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Burnout is real, but I didn’t expect it to happen until I was 45

On the inevitability of burnout in today's corporate world

I’ve left jobs before but this time felt different. I felt broken. Deflated. Unable to even think past the next few days.

I’ve been giving career advice and coaching to friends and clients throughout the years. My superpower was helping people understand what they were good at and start to tell that story in a compelling way. People have looked at me as someone that “had it figured out.”

I know what I’m good at. I know what drives me. I have a good sense for the things that are non negotiable and the annoying work related things that I can deal with. I know I can get another job. I’ve done it before.

It didn’t stop me. Over the last year and a half I had a slow and steady crawl towards that terrible feeling as I left the office on my final day.

It was full on burnout.

I’ve been terrified of that feeling, but I always pictured it coming in my mid 40s after working at a company for years without a passion to create, solve problems and learn. I used that as motivation to keep moving and pursuing opportunities based on the ability to learn. It didn’t matter — it hit me at 32 instead.

I saw it coming. I knew early on that there wasn’t a strong values alignment between what I cared about, what my company cared about and what my managers cared about. I’ve even read about the research on motivation that says you need this alignment to achieve big goals, stay motivated and succeed.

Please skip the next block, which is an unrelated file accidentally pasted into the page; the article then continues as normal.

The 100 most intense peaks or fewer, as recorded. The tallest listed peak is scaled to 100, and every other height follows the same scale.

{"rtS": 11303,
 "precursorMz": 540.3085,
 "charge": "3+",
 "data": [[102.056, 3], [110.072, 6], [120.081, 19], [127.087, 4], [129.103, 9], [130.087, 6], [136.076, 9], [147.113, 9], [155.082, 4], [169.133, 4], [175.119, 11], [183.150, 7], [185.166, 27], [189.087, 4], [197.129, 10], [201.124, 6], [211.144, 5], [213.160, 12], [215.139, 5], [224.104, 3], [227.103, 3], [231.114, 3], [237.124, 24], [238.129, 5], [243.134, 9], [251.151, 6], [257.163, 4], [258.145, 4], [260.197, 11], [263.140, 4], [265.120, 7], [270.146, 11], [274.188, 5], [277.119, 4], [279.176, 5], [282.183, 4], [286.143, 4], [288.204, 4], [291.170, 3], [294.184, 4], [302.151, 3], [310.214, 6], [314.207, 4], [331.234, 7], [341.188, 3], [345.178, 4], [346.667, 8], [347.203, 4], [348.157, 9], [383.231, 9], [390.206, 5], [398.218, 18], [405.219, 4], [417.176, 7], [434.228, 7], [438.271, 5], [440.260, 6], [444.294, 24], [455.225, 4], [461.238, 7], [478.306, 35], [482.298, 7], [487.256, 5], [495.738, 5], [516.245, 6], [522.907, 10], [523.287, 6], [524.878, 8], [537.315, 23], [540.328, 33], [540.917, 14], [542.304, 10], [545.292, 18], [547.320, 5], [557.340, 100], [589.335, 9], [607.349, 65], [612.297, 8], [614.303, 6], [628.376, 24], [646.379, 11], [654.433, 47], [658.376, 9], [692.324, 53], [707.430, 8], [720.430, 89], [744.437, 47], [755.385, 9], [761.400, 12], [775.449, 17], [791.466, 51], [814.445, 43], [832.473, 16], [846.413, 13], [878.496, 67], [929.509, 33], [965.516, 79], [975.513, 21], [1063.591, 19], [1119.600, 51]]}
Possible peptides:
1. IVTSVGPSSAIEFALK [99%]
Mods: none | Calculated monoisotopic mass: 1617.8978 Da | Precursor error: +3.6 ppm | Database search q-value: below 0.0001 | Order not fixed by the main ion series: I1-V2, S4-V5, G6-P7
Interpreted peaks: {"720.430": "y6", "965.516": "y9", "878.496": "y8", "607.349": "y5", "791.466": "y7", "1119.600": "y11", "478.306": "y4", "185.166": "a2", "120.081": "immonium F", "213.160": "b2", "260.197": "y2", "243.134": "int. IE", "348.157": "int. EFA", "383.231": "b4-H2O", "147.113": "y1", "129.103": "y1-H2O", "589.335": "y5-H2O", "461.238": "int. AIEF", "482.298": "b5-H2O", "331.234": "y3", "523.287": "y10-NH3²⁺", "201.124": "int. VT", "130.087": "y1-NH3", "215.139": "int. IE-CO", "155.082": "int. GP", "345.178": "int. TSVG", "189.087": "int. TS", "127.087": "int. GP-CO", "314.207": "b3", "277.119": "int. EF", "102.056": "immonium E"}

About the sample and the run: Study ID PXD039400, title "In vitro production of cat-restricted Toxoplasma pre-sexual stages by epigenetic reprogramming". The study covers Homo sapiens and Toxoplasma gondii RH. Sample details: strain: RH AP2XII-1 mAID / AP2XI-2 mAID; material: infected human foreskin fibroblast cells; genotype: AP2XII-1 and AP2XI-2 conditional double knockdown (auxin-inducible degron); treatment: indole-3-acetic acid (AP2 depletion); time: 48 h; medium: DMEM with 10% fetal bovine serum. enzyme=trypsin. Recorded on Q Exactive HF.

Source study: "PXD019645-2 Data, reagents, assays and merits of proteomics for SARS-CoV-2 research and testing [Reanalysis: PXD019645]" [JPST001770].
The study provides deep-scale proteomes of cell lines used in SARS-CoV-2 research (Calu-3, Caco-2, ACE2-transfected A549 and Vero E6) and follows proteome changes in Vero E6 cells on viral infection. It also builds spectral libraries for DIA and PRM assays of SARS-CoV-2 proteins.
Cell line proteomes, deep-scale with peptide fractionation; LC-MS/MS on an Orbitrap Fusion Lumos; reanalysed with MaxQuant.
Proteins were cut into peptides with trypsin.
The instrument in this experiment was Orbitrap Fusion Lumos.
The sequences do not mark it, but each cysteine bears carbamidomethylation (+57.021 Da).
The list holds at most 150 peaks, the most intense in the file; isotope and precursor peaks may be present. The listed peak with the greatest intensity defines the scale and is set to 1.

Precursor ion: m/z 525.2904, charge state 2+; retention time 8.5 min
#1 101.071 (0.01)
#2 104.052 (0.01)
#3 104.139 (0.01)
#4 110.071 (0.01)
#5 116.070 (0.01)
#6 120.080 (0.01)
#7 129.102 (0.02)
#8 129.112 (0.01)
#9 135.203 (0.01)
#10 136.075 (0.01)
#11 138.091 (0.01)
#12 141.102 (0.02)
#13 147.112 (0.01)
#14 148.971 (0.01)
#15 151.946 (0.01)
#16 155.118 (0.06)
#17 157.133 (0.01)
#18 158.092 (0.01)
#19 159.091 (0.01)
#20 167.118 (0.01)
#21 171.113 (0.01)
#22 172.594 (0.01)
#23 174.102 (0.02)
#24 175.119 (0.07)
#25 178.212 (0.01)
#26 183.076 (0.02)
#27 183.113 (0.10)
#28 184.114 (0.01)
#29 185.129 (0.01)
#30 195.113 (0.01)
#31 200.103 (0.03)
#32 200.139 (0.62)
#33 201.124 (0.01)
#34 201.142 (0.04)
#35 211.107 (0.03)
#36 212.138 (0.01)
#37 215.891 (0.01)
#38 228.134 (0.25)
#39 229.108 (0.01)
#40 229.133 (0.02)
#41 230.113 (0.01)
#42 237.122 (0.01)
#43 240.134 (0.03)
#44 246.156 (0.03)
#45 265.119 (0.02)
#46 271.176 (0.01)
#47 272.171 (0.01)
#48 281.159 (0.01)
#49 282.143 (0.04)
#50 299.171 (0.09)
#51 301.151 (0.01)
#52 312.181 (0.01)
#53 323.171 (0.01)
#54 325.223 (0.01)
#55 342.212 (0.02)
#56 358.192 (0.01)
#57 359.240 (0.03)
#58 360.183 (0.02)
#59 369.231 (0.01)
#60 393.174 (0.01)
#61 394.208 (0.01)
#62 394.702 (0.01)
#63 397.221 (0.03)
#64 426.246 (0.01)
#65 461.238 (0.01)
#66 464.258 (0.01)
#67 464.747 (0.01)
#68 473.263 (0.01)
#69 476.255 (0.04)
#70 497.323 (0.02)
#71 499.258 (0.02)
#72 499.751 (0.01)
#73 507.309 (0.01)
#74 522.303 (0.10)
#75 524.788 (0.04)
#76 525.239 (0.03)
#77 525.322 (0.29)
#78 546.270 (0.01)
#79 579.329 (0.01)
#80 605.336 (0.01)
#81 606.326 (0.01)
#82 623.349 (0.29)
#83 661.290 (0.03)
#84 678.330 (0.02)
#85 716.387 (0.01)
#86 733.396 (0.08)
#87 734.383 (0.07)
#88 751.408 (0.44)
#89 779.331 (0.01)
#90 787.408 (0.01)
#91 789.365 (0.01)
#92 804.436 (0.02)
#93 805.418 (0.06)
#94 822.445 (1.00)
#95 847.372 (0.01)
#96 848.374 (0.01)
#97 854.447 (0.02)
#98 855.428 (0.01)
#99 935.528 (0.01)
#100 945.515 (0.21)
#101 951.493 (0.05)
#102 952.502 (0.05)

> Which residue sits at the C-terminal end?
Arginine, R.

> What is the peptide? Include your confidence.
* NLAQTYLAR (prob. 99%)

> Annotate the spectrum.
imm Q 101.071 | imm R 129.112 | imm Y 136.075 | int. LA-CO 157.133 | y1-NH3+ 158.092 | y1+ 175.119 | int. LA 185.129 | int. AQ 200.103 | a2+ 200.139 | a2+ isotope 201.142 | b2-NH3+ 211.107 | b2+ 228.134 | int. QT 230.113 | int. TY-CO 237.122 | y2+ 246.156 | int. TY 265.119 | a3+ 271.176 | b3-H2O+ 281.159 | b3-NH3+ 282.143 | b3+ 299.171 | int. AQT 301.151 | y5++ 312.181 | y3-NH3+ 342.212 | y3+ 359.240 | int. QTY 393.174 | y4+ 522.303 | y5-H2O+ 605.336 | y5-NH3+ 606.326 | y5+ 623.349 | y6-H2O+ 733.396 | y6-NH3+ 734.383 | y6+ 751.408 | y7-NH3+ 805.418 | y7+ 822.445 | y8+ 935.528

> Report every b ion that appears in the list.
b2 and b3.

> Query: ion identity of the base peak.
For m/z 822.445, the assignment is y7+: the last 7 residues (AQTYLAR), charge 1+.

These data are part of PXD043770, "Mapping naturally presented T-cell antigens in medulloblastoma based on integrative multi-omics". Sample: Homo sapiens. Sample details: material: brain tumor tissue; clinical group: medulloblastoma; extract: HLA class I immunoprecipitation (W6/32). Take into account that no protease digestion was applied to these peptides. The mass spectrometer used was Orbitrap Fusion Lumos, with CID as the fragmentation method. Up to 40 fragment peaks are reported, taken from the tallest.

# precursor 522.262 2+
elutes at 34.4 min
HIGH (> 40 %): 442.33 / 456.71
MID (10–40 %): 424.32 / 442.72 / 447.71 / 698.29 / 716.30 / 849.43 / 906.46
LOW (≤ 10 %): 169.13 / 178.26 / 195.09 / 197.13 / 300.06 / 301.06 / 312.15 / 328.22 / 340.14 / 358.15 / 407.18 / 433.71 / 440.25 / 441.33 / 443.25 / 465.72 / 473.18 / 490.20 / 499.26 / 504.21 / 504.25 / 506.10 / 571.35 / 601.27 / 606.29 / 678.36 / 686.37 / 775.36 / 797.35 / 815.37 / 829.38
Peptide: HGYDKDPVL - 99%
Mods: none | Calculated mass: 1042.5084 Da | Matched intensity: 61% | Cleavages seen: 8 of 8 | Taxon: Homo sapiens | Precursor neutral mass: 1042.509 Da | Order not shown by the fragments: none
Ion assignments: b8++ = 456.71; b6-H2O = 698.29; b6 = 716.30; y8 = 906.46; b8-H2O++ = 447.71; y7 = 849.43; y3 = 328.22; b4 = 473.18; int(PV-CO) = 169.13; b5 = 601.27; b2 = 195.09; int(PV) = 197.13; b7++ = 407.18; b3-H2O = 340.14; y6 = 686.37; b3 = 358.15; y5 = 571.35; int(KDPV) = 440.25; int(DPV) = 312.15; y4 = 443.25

Still, I stayed. The research on burnout shows it is closely linked to depression — just induced by the workplace. Once you hit that point you have a hard time seeing the positive in things. In this case I was working at a place where people did not embrace ideas — they embraced personalities, status, power — anything but ideas. This was anathema to what drives me and that combined with a shifting negative outlook led me to burn out.

Is burnout inevitable in today’s working world? The work is more complicated, people are working more and often managers don’t even know what they are doing. Edgar Schein pointed to this in a 1993 article quoting research from the 80s:

“…one of the most difficult problems of our age is that leaders, and perhaps academics as well, cannot readily admit that things are out of control and that we do not know what to do.”

And this was the 80s! Work seems pretty simple looking back. If you hear the way many people talk about their jobs these days it does not offer much more promise:

“it sucks but what can I do?”

What drives me is saving as many people from my situation. As I walked out on my final day I also felt something else — disappointment. I knew that I had held back at certain times and could have done more. I left growth and potential on the table. This is happening every day in every organization and I’m motivated to make a dent in avoiding that fate.

*Originally published on The Better Working World Project

Paul is an independent strategy consultant with Vivo Strategies and is passionate about building a better working world.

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